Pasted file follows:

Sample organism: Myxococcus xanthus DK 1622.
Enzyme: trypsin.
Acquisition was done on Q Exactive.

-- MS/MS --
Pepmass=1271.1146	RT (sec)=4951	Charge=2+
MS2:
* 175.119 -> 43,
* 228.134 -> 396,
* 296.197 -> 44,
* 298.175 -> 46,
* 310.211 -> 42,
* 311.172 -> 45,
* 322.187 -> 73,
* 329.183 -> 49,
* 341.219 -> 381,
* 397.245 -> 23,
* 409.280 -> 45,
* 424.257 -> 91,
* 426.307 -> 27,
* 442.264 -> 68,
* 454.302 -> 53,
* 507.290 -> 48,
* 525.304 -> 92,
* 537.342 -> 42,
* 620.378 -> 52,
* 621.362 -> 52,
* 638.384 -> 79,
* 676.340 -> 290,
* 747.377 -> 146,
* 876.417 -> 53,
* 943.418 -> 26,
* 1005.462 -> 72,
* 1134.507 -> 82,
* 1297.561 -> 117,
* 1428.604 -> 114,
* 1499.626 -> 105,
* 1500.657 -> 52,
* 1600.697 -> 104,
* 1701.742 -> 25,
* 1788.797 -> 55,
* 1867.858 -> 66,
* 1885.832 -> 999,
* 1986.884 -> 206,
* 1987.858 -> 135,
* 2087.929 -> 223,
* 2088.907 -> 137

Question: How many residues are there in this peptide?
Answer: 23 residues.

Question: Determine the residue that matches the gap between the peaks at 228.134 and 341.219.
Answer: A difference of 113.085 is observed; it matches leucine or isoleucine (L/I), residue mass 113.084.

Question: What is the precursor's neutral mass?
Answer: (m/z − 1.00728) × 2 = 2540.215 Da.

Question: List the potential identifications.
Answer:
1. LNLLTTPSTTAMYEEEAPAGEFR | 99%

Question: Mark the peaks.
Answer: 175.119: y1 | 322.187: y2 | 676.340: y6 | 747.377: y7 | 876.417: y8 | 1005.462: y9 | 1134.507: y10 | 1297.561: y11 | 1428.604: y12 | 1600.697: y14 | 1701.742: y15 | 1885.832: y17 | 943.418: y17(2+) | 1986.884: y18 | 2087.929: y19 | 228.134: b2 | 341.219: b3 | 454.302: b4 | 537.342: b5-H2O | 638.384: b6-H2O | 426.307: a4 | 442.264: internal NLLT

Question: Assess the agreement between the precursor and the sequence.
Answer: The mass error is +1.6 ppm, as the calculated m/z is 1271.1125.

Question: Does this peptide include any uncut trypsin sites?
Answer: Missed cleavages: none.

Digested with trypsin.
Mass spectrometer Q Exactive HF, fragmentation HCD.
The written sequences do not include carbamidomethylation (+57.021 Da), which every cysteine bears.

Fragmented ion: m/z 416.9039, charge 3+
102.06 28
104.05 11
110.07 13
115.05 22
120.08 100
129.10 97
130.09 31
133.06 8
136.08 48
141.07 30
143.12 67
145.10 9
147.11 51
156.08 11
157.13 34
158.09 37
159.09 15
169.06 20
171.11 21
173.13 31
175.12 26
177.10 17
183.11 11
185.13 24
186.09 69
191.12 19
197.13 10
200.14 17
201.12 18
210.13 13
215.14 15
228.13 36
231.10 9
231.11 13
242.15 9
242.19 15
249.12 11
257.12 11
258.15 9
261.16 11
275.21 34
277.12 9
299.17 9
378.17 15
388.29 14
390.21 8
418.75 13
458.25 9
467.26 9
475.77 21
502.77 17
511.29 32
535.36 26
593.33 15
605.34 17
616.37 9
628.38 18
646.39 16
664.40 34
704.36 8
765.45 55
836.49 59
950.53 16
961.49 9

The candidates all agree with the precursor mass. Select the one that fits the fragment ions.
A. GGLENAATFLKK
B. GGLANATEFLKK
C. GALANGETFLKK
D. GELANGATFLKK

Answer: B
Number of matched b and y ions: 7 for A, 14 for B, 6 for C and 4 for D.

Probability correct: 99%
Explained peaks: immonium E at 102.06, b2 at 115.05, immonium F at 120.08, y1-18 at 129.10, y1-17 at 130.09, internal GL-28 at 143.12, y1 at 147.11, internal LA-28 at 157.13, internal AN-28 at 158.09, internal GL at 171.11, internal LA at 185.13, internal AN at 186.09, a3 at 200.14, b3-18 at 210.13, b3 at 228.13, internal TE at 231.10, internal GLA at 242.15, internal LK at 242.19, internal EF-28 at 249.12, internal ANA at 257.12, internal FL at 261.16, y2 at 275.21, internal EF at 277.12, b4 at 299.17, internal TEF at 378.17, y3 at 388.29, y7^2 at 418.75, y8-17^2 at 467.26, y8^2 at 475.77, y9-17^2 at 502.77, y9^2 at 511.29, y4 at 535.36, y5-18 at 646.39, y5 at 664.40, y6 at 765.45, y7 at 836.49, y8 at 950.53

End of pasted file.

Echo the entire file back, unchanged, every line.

Sample organism: Myxococcus xanthus DK 1622.
Enzyme: trypsin.
Acquisition was done on Q Exactive.

-- MS/MS --
Pepmass=1271.1146	RT (sec)=4951	Charge=2+
MS2:
* 175.119 -> 43,
* 228.134 -> 396,
* 296.197 -> 44,
* 298.175 -> 46,
* 310.211 -> 42,
* 311.172 -> 45,
* 322.187 -> 73,
* 329.183 -> 49,
* 341.219 -> 381,
* 397.245 -> 23,
* 409.280 -> 45,
* 424.257 -> 91,
* 426.307 -> 27,
* 442.264 -> 68,
* 454.302 -> 53,
* 507.290 -> 48,
* 525.304 -> 92,
* 537.342 -> 42,
* 620.378 -> 52,
* 621.362 -> 52,
* 638.384 -> 79,
* 676.340 -> 290,
* 747.377 -> 146,
* 876.417 -> 53,
* 943.418 -> 26,
* 1005.462 -> 72,
* 1134.507 -> 82,
* 1297.561 -> 117,
* 1428.604 -> 114,
* 1499.626 -> 105,
* 1500.657 -> 52,
* 1600.697 -> 104,
* 1701.742 -> 25,
* 1788.797 -> 55,
* 1867.858 -> 66,
* 1885.832 -> 999,
* 1986.884 -> 206,
* 1987.858 -> 135,
* 2087.929 -> 223,
* 2088.907 -> 137

Question: How many residues are there in this peptide?
Answer: 23 residues.

Question: Determine the residue that matches the gap between the peaks at 228.134 and 341.219.
Answer: A difference of 113.085 is observed; it matches leucine or isoleucine (L/I), residue mass 113.084.

Question: What is the precursor's neutral mass?
Answer: (m/z − 1.00728) × 2 = 2540.215 Da.

Question: List the potential identifications.
Answer:
1. LNLLTTPSTTAMYEEEAPAGEFR | 99%

Question: Mark the peaks.
Answer: 175.119: y1 | 322.187: y2 | 676.340: y6 | 747.377: y7 | 876.417: y8 | 1005.462: y9 | 1134.507: y10 | 1297.561: y11 | 1428.604: y12 | 1600.697: y14 | 1701.742: y15 | 1885.832: y17 | 943.418: y17(2+) | 1986.884: y18 | 2087.929: y19 | 228.134: b2 | 341.219: b3 | 454.302: b4 | 537.342: b5-H2O | 638.384: b6-H2O | 426.307: a4 | 442.264: internal NLLT

Question: Assess the agreement between the precursor and the sequence.
Answer: The mass error is +1.6 ppm, as the calculated m/z is 1271.1125.

Question: Does this peptide include any uncut trypsin sites?
Answer: Missed cleavages: none.

Digested with trypsin.
Mass spectrometer Q Exactive HF, fragmentation HCD.
The written sequences do not include carbamidomethylation (+57.021 Da), which every cysteine bears.

Fragmented ion: m/z 416.9039, charge 3+
102.06 28
104.05 11
110.07 13
115.05 22
120.08 100
129.10 97
130.09 31
133.06 8
136.08 48
141.07 30
143.12 67
145.10 9
147.11 51
156.08 11
157.13 34
158.09 37
159.09 15
169.06 20
171.11 21
173.13 31
175.12 26
177.10 17
183.11 11
185.13 24
186.09 69
191.12 19
197.13 10
200.14 17
201.12 18
210.13 13
215.14 15
228.13 36
231.10 9
231.11 13
242.15 9
242.19 15
249.12 11
257.12 11
258.15 9
261.16 11
275.21 34
277.12 9
299.17 9
378.17 15
388.29 14
390.21 8
418.75 13
458.25 9
467.26 9
475.77 21
502.77 17
511.29 32
535.36 26
593.33 15
605.34 17
616.37 9
628.38 18
646.39 16
664.40 34
704.36 8
765.45 55
836.49 59
950.53 16
961.49 9

The candidates all agree with the precursor mass. Select the one that fits the fragment ions.
A. GGLENAATFLKK
B. GGLANATEFLKK
C. GALANGETFLKK
D. GELANGATFLKK

Answer: B
Number of matched b and y ions: 7 for A, 14 for B, 6 for C and 4 for D.

Probability correct: 99%
Explained peaks: immonium E at 102.06, b2 at 115.05, immonium F at 120.08, y1-18 at 129.10, y1-17 at 130.09, internal GL-28 at 143.12, y1 at 147.11, internal LA-28 at 157.13, internal AN-28 at 158.09, internal GL at 171.11, internal LA at 185.13, internal AN at 186.09, a3 at 200.14, b3-18 at 210.13, b3 at 228.13, internal TE at 231.10, internal GLA at 242.15, internal LK at 242.19, internal EF-28 at 249.12, internal ANA at 257.12, internal FL at 261.16, y2 at 275.21, internal EF at 277.12, b4 at 299.17, internal TEF at 378.17, y3 at 388.29, y7^2 at 418.75, y8-17^2 at 467.26, y8^2 at 475.77, y9-17^2 at 502.77, y9^2 at 511.29, y4 at 535.36, y5-18 at 646.39, y5 at 664.40, y6 at 765.45, y7 at 836.49, y8 at 950.53